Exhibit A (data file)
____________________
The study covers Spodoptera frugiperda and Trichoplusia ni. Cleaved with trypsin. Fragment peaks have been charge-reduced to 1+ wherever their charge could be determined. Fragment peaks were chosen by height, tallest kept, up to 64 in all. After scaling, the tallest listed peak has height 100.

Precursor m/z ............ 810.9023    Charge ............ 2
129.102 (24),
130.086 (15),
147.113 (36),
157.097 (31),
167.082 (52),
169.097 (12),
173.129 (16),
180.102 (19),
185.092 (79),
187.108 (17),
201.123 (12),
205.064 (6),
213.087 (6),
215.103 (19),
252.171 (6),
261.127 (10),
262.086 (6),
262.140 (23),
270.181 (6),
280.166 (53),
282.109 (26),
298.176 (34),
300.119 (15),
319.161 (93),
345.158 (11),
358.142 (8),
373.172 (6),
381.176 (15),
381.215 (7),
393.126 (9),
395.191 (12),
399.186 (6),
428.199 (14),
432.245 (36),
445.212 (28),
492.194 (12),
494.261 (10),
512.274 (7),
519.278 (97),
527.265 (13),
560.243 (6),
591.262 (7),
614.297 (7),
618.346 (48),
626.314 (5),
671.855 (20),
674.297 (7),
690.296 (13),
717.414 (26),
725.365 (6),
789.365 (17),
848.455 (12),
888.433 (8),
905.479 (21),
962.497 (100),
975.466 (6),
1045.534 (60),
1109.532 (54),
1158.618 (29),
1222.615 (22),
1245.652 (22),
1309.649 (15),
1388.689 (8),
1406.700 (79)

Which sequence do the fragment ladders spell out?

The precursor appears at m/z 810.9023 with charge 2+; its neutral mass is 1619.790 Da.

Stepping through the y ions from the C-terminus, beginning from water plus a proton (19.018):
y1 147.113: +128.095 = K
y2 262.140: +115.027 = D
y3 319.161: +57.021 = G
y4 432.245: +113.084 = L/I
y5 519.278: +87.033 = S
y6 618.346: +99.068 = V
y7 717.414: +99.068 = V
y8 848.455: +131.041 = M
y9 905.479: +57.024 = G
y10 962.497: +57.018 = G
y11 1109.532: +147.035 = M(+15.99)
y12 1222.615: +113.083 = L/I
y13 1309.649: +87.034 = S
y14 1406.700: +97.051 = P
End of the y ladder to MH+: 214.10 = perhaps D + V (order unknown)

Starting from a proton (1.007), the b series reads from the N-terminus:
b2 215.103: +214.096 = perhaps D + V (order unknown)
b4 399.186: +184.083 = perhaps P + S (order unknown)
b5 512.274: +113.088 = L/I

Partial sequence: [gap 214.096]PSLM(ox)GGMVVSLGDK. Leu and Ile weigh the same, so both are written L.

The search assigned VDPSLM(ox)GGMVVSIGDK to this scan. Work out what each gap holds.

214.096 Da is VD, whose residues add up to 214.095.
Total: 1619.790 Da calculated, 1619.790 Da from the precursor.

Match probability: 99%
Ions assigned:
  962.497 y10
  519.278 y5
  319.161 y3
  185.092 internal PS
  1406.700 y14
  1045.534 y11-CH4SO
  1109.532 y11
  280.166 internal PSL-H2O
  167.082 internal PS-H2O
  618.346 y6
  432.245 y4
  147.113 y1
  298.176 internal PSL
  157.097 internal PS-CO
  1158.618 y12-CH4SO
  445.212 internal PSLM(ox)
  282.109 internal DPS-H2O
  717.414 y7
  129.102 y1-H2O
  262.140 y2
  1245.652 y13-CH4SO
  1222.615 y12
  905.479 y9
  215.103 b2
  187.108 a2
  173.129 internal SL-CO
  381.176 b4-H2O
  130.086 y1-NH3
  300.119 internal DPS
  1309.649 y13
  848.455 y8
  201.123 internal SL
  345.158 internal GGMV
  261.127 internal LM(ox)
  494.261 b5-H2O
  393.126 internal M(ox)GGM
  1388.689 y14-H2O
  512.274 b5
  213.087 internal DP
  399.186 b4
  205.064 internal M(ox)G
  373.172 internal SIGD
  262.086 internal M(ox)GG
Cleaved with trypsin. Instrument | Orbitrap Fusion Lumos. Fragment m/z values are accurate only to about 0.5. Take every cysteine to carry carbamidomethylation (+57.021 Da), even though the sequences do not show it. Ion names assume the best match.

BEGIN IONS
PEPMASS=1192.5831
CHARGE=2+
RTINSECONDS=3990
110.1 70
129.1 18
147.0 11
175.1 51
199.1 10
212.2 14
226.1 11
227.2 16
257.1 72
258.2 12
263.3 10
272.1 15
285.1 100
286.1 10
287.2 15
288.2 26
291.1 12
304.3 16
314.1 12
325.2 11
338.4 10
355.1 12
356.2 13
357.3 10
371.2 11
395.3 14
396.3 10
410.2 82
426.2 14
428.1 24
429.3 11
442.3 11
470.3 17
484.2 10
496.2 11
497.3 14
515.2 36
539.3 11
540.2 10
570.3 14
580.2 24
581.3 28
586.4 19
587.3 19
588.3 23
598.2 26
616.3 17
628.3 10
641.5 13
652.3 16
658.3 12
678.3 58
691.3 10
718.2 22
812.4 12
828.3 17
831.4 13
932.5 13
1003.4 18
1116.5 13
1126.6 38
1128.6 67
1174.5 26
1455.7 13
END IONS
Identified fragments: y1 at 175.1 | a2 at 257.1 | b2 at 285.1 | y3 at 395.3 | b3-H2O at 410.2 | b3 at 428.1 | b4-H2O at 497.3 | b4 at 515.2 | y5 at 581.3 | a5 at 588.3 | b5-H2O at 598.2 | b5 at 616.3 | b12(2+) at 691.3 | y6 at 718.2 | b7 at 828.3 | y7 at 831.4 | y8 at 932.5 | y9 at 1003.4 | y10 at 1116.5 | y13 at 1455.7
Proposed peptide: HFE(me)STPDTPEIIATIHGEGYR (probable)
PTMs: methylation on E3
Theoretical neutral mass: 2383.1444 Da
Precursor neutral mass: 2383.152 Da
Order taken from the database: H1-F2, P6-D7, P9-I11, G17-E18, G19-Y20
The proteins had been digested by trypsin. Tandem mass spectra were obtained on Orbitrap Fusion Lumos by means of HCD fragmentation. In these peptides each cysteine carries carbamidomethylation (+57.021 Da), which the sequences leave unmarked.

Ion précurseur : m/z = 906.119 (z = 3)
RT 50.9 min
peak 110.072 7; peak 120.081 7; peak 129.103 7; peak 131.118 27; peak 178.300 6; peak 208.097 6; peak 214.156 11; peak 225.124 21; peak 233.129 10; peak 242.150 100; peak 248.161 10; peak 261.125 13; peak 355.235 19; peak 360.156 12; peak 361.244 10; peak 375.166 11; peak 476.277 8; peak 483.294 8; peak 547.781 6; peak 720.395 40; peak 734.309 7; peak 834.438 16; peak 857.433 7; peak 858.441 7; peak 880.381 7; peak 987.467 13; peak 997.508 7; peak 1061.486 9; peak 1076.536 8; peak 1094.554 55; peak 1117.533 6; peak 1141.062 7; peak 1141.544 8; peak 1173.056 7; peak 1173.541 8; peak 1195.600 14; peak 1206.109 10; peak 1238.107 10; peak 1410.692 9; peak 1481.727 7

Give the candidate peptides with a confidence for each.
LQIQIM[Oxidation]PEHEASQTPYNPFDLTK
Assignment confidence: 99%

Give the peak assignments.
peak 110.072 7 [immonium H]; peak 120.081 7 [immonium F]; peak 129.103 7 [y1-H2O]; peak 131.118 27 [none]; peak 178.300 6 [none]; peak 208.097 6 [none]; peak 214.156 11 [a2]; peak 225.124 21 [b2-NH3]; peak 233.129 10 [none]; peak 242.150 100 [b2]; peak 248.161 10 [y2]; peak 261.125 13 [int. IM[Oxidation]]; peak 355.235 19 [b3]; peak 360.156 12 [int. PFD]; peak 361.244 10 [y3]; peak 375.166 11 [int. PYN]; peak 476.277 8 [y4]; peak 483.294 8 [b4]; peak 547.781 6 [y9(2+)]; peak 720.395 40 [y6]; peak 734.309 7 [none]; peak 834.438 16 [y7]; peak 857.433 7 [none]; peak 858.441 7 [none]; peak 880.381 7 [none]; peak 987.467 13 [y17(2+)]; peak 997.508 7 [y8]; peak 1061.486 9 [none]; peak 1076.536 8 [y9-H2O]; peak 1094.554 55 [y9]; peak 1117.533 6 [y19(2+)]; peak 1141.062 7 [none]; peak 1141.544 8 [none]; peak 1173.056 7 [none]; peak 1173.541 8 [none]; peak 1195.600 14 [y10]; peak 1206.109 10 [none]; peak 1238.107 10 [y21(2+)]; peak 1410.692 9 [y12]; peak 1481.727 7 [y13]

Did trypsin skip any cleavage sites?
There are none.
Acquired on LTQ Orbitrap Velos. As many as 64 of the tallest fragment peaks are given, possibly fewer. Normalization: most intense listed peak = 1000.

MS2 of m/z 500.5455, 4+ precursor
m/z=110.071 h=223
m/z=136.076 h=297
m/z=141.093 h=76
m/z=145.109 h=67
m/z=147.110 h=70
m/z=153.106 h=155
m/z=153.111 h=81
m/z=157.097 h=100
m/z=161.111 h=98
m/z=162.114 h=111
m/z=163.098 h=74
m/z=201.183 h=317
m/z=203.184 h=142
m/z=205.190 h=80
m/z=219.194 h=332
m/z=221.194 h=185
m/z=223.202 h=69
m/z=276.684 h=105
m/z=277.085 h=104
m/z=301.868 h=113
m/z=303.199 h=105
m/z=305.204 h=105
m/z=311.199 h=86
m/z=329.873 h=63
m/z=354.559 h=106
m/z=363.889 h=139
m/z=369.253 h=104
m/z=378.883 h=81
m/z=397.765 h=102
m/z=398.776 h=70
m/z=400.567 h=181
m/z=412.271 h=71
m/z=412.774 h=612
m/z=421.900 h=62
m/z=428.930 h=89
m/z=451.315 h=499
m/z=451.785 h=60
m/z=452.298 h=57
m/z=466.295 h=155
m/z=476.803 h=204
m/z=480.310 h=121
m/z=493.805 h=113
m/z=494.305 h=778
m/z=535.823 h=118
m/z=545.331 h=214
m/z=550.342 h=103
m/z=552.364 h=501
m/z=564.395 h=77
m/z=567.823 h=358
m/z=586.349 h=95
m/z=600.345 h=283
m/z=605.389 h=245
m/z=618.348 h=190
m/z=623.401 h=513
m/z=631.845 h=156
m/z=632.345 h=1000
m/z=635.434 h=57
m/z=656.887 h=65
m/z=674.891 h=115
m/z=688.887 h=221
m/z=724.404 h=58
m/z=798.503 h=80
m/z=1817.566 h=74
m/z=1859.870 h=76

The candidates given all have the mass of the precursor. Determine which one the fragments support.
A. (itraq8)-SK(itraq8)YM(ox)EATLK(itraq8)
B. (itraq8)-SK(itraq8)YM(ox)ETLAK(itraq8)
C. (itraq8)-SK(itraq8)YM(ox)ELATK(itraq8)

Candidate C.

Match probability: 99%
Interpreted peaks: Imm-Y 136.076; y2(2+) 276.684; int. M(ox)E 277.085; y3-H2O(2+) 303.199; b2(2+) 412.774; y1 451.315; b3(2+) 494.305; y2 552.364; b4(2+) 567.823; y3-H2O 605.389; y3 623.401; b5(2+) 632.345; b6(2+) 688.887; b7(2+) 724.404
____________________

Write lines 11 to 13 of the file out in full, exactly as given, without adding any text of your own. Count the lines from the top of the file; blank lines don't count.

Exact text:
185.092 (79),
187.108 (17),
201.123 (12),